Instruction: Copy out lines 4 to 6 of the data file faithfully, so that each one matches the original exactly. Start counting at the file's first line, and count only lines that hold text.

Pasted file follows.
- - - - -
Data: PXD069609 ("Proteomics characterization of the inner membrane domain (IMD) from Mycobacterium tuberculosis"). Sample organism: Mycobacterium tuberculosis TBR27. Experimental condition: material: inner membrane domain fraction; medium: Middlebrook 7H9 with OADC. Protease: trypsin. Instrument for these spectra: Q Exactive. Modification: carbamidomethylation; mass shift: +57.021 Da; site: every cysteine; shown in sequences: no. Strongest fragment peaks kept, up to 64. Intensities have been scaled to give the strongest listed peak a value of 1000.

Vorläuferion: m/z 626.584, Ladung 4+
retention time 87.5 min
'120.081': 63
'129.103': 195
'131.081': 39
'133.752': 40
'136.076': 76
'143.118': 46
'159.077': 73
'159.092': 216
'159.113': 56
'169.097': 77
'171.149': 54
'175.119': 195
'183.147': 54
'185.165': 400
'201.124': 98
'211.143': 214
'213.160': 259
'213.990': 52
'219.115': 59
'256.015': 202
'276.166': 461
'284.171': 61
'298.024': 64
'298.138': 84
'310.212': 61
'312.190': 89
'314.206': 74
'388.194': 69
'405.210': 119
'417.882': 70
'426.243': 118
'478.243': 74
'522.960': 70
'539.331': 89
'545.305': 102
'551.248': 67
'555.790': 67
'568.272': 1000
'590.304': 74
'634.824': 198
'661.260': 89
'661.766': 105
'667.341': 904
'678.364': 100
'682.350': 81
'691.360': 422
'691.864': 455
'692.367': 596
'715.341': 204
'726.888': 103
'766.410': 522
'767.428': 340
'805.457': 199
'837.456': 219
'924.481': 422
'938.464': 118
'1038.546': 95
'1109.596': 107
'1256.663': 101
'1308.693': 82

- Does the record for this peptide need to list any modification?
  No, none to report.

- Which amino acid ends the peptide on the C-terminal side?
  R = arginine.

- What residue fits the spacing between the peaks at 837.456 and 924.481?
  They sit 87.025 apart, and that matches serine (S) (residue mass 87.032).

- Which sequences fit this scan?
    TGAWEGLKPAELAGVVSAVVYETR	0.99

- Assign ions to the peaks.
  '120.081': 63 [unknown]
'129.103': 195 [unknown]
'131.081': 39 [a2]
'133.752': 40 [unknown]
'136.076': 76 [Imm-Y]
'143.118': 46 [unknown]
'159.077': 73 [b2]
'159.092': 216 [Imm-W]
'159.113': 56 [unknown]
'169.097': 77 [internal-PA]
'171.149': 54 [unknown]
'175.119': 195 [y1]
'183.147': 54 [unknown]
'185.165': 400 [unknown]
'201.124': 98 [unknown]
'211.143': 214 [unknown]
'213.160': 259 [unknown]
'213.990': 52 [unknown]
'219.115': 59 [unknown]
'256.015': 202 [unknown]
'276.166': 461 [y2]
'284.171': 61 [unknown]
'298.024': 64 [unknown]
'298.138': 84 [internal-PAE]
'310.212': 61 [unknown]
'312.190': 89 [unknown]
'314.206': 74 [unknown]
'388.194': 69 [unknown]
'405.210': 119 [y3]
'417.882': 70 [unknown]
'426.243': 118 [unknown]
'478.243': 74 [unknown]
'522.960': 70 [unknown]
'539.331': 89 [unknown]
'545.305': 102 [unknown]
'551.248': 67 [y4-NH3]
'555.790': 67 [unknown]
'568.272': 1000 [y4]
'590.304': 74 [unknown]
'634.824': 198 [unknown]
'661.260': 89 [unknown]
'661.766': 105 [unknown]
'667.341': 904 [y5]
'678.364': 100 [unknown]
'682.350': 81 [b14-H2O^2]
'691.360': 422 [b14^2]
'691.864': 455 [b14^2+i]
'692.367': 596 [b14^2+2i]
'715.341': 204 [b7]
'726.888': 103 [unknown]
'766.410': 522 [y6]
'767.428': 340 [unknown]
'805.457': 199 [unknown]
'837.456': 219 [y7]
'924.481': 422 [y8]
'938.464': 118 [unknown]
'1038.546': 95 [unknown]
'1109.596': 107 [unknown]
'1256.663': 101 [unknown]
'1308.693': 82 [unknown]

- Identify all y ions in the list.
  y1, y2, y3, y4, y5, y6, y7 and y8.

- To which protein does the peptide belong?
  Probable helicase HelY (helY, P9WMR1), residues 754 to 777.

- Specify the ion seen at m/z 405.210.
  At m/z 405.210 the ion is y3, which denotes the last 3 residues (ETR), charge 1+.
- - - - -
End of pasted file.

'120.081': 63
'129.103': 195
'131.081': 39